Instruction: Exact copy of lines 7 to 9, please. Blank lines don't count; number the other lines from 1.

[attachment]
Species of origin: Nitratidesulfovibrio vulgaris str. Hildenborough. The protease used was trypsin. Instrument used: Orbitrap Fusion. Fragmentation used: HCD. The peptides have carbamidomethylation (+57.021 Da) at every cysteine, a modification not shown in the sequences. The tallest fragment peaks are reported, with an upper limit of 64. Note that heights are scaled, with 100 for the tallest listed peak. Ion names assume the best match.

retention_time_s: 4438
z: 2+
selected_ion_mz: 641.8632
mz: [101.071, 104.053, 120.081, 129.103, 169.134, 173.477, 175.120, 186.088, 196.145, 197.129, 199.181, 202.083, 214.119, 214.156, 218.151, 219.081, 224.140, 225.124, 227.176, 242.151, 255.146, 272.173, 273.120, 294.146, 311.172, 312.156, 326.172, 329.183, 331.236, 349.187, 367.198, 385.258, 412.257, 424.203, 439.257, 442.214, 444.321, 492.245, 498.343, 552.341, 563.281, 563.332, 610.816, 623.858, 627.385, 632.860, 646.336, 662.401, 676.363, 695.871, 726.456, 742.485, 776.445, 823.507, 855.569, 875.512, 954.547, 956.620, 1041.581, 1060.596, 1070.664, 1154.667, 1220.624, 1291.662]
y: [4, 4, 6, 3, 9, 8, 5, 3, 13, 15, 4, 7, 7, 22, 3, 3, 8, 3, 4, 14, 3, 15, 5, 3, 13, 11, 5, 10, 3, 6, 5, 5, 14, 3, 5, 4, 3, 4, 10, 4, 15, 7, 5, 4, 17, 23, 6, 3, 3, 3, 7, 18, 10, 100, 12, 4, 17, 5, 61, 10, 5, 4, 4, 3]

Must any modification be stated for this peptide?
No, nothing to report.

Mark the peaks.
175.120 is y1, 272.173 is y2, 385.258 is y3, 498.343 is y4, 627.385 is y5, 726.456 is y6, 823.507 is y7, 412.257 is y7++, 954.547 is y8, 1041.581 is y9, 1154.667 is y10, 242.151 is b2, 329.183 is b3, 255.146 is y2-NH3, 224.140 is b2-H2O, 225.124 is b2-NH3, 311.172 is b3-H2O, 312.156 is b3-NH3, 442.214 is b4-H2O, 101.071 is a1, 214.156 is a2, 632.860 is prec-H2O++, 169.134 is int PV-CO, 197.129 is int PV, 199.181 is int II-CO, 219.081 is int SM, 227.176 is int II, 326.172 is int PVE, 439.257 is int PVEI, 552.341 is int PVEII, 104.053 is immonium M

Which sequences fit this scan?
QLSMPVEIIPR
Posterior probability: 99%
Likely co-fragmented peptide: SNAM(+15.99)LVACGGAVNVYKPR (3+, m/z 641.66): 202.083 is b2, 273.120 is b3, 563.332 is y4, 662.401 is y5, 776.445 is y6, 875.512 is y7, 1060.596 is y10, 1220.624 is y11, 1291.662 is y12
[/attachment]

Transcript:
Must any modification be stated for this peptide?
No, nothing to report.

Mark the peaks.